If the stock market had the same rate of growth as my children’s feet, we’d really be living large.
Today I had the pleasure of, once again, making the annual pilgrimage to the ski shop; to grimace as the ski shop boys (can they really be called men when they say things like “dude” and “that’s a really nice set-up you’ve got there”) placed the foot-measuring devices lovingly under each of my sons’ feet.
I say lovingly because, indeed, the ski shop owner must get a toasty feeling in his heart every time I show up at his doorstep. Every centimeter those feet grow equals another hour on a Caribbean vacation. As ski shop boy would say: “Sweet!”
Generally, when we go through this ritual, I hold my breath and feign blindness.
Today, I got off easy. Amazingly, the first child’s ski boots (the one with the “really nice set-up” going on), still fit him from the previous season. Even though they were indeed purchased last year in a size that was meant to last him through two seasons, one is still generally shocked when this impossible dream comes true.
It’s like winning the lottery. Or a free turkey at Thanksgiving.
Child No. 2, Charles, has thus far in his young life grown at the rate of a small cactus. Just enough each year for the pediatrician to give him the green light, while secretly wondering whether I am feeding him on a consistent basis.
Yet, in spite of this non-spectacular rate of physical maturing, his feet always seem to grow at a rate more proportionate to his hair. So, yes, this year, (even though last year’s snowboarding boots were meant to last two seasons), we are once again forced into – drum roll please – the next size. This not only means the next size boots, but the next size bindings.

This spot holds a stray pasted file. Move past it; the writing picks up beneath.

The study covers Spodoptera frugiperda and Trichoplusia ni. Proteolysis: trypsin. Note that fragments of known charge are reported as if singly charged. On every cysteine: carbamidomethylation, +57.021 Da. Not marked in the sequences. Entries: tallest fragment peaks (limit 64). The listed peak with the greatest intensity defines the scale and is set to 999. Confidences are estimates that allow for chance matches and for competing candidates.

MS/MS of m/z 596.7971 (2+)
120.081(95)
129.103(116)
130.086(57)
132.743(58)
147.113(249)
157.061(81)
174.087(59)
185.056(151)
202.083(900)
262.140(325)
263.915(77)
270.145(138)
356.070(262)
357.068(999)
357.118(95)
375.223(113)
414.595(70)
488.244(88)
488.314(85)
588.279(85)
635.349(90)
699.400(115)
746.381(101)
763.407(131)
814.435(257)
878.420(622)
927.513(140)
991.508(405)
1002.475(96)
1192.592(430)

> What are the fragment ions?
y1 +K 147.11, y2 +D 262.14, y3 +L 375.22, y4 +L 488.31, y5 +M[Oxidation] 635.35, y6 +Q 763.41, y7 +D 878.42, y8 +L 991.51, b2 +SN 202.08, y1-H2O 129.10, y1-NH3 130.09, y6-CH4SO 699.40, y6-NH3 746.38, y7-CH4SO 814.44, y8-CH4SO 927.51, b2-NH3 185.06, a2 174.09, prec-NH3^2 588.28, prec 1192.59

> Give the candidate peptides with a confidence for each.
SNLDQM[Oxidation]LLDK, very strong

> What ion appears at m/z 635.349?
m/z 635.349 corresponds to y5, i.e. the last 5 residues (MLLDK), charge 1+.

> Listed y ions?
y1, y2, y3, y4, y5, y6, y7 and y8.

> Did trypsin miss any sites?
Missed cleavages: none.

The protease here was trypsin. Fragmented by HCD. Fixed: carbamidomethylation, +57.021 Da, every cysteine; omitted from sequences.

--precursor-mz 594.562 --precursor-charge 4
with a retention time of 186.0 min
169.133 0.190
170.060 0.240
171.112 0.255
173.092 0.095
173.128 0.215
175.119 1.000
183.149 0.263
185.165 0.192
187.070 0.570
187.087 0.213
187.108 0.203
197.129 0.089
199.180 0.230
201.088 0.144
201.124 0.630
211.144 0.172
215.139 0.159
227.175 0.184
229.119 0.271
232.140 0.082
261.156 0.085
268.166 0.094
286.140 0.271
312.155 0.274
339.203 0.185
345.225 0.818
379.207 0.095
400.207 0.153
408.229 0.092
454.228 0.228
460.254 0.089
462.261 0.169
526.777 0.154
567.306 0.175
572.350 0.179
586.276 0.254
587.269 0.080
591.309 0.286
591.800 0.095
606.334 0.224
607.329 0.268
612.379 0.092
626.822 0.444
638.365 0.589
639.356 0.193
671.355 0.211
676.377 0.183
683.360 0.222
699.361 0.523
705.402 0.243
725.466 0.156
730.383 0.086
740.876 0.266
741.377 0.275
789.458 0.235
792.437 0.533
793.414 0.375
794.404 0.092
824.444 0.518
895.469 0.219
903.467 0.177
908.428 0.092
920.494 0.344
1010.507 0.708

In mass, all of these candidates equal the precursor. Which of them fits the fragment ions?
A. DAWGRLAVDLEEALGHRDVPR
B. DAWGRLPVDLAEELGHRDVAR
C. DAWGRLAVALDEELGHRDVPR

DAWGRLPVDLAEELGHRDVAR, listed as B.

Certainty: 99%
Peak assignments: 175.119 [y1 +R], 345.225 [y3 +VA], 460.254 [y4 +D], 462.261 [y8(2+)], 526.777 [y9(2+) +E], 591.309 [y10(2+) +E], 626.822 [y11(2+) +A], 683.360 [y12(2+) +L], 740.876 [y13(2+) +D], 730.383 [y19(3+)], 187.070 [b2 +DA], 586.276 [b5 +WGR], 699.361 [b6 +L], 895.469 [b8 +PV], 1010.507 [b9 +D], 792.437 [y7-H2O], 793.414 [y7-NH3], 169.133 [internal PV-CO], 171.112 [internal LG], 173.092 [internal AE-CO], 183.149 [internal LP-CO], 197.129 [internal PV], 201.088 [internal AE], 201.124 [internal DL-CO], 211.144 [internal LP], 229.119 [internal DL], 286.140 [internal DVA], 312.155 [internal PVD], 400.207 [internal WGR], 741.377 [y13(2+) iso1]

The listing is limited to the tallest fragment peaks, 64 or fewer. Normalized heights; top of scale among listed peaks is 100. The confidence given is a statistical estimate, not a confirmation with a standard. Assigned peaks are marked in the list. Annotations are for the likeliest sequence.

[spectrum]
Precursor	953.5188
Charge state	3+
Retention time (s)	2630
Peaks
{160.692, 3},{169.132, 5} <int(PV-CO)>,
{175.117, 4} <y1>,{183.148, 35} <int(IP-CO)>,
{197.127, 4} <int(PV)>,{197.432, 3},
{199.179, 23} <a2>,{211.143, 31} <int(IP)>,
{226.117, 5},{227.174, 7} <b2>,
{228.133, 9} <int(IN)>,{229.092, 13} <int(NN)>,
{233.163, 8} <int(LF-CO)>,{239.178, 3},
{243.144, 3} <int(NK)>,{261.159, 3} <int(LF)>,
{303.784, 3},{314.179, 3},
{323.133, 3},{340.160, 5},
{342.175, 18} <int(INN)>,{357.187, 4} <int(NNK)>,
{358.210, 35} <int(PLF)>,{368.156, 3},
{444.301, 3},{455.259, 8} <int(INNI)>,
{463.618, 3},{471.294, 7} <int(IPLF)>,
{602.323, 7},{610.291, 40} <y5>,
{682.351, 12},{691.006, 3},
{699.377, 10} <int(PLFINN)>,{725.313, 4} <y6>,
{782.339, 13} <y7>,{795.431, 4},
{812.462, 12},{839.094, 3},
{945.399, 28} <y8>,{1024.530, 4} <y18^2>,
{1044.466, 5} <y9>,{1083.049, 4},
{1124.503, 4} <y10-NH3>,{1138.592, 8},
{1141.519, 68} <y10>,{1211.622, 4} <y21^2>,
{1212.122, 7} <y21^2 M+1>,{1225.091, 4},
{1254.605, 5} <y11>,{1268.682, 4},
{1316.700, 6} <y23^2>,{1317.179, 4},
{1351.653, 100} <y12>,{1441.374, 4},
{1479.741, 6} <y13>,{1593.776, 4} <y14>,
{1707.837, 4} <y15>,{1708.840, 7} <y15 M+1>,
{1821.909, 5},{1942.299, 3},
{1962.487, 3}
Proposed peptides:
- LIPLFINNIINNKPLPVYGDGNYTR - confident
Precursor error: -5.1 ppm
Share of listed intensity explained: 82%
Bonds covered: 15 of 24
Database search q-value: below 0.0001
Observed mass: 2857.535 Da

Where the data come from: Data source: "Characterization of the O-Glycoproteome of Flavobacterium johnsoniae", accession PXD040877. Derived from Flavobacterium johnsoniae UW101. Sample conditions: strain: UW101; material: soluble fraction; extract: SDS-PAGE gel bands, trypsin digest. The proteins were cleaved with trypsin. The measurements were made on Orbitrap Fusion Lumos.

Ka-ching. I can hear the coins draining out of my piggy bank as I type.
I’ve considered the ancient Chinese method of foot bondage, or perhaps forcing my offspring to spend their free hours sporting those torturous prima ballerina shoes and walking around “en pointe,” (clearly, dancing on one’s toes must hinder foot growth), but I just haven’t had it in me to be quite that cruel. Besides, someone would report me to the authorities. Most PTA mothers are just waiting to find something that will force the good people at DHHS to lock me up and throw away the key.
Foot bondage might do it.
Having to outfit growing children with athletic footwear and apparel is one of the banes of parenthood. Luckily for me, my eldest child, Ophelia, has now completed her growth cycle. Unless she begins eating copious quantities of McDonald’s food in the near future, I don’t see her getting much larger than her current proportions. And her feet stopped growing years ago. (An event so heartwarming, it brought tears to my eyes.)
With the exception of skiing and snowboarding, if a sport requires the purchase of additional footwear, I say, “Just say no!” Basketball sneakers for $95? No. Track shoes with inflatable soles for $140? No. It’s not that I am completely against organized sports. But, unless my child is head over heels in love with something like baseball, football or hockey – forget it. It’s not happening.
I have seen the deal go down too many times. The little minxes want to play the sport to buy the rockin’ sneakers. Before the forms have even been filled out, before the ink is even dry on the liability waiver, they’re talking about the cool sporting footwear they’ll be requiring.
Well. Forget that one. What happened to Converse All-Stars? What happened to multi-purpose footwear?
My son Harold is not going to be the next Olympic sprinter. I know this, because I have trouble even getting him to take in the mail. I am certainly not spending money on running shoes that could be used to feed a family of four for a week.
If the shoe fits, wear it. And send a wish to the Universe that it lasts for more than one sporting season.